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Published: 2001/12/31
by Jesse Jarnow

‘From the Touring Desk:’ The Disco Biscuits, Palladium, Worcester & Roseland, NYC- 12/28 & 29

FROM THE TOURING DESK: Fallen Rubies

Funny Cry Happy

Brooklyn, New York

Gabba gabba hey.

It's good to know that there is still a band out there who can pull it off
when the stakes are high. Maybe they're stark raving egomaniacs, maybe they
thrive on harems of groupies, maybe they just like seeing waves of energy
roll over crowds bouncing beneath the lights, but The Disco Biscuits ooze a
strange confidence from atop big stages. From the moment they stepped on
stage at the Palladium in Worcester, Massachusetts on December 28th – the
second date of their five-show New Year's Run – The Disco Biscuits were
painting in broadly dynamic strokes, the kind of which were almost entirely
absent from the low-key opener in Maryland.

Again, the band continuously pulled songs off of their A-list and shoved
them into the spotlight. In Worcester, these included the Jigsaw
Earth opener,(with Sound 1 wedged in the middle), the first half
of a Munchkin Invasion in the middle of a second set, which also
included And The Ladies. At Roseland, on the evening of the 29th, the
setlist was comprised almost entirely of the band's centerpiece tunes – including 7-11, Spacebirdmatingcall, MEMPHIS, Crickets, and House
Dog Party Favor – leaving many to wonder what they might save (or
repeat) for the final two shows at Philadelphia's Electric Factory.

Like many bands, The Disco Biscuits' songbook contains certain songs that
are nearly guaranteed to split open on a given night (such as Phish's
Tweezer or The Grateful Dead’s Dark Star). At least in terms
of the historical precedence set by those two bands, many groups early on
establish several warhorses that build historical reputations over the
course of the bands' careers, occasionally introducing new epics. The
Biscuits' songbook is in a perpetual flux.

For example, Basis For A Day was, at one point, the band's signature
number, using it to highlight significant shows (such as the "Akira" score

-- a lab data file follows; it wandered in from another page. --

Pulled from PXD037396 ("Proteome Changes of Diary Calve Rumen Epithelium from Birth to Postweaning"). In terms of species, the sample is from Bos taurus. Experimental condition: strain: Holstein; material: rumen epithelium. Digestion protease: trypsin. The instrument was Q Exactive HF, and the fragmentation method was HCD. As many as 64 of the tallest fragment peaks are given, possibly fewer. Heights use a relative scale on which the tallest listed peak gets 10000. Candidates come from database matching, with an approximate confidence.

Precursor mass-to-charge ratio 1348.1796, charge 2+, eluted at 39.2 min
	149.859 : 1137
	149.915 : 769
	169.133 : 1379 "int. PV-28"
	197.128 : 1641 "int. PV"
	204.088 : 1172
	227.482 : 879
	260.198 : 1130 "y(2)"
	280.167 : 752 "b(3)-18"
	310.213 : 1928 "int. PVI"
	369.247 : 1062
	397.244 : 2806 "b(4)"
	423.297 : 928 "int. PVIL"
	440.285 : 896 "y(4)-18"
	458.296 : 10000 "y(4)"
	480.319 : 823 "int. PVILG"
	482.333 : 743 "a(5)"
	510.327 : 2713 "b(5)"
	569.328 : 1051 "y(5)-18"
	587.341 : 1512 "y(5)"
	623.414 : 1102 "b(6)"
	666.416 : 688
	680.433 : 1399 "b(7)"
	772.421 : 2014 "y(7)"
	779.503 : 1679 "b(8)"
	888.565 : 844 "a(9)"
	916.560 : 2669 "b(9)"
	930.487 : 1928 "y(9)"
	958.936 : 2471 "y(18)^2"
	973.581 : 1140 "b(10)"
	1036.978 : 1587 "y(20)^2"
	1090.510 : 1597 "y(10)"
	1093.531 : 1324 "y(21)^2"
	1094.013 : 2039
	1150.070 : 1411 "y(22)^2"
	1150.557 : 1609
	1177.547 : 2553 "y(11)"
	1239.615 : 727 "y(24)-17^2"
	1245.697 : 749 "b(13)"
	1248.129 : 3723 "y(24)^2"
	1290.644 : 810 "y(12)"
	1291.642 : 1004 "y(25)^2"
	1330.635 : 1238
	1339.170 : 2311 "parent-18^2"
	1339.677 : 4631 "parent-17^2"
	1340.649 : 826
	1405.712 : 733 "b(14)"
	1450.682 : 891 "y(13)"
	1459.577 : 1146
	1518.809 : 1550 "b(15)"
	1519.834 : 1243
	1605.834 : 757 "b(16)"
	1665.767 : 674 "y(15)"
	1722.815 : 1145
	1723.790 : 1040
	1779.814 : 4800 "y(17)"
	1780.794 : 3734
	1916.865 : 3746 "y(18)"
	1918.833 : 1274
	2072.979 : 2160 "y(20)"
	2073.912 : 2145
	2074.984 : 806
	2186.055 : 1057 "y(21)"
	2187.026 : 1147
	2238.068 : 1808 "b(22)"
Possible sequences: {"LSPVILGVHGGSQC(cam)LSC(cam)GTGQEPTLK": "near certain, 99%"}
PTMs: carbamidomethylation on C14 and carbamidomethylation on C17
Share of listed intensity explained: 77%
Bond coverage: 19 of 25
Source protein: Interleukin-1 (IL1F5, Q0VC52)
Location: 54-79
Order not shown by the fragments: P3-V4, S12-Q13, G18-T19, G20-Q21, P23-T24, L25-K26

on New Year's Eve 1999-2000). Since then, the song has fallen from grace to
some degree, while remaining occasionally potent. 7-11, which
provided the first peaks of the Roseland show, began life in March 2000 as a
troubled and downright breakup number ("girl, I even wrote a rock opera for
you, but it wasn't enough…") whose surprisingly powerful "gonna date those
bitches" chorus proved too emotionally raw for the band. The chorus
disappeared by the third or fourth version. The song itself disappeared
shortly thereafter.

In the summer of 2001, the band debuted a new song with an oddly familiar
hook. It was another breakup song, rendered in neat poetics ("flakes of gold
and fallen rubies were never enough"), and it eventually wound its way into
the same thrashing chorus the band had last played in the spring of 2000. It
was far more mature, though less direct. Even the revised chorus – replacing
the first draft's "bitches" with a more adult (and dull) "brand new mission" – reflected something changed. The song's sentiment, and the spirit of the
revision, are about second looks. It is the kind of work that more bands
should be doing, the focusing of an emotion and thought over time.

The song's placement, as the first big number of the all-important New York
City show, reflects the band's work on it — but also made it a bit of an
enigma. Another aspect of The Disco Biscuits' work as a self-conscious
jamband is the emphasis they place on the way their repertoire interacts
with the improvisation, certain songs becoming symbolic of certain time
periods or aesthetic approaches.

No where has this been more apparent than in their choice of New Years'
songs — the tunes played as the clocks struck midnight on December 31st.
Traditionally, it has been the song that has somehow been most
representative of the band's growth in the year — Helicopters in
1998, House Dog Party Favor in 1999, Munchkin Invasion fused
with Hope in 2000. Much recent discussion has centered around
what song might take center stage this year, with the band rounding down
candidates during a (theoretically) no-repeats tour. As the Roseland show
wore on, though, and the band ticked off numbers, hot contenders began to
disappear from the list, including the much-favored
Spacebirdmatingcall and 7-11. The popular favorite, at the
moment, is Reactor — with many wondering what songs will populate
the next two nights.

All of which is complete and utter bullshit if one has never heard the music
of The Disco Biscuits before. With multiple high-profile, large venue gigs,
it is inevitable (not to mention logical) that good portions of the crowd is
only recently getting into the band's music — in which case, all that
matters is the music itself. Watched in profile, the crowd often resembled a
sound pulse shot through a wire — hell, through a guitar string. The band
played their string masterfully, composing an elegant fugue that wove
together various strands of insider setlist semantics and twisted dance
floor elegance.

The band's deep-thump arrangement of Run Like Hell is always a good
bet in large rooms — a familiar cover writ large. The Roseland performance
proved no exception, as the crowd erupted as soon as the band crashed into
the familiarly bright major key changes. The band milked each verse to a
gigantic peak before swiftly, gently, and gorgeously dropping the jam
into perfect minimalism — a move that the crowd followed without batting a
collective third eye. Gabba gabba hey.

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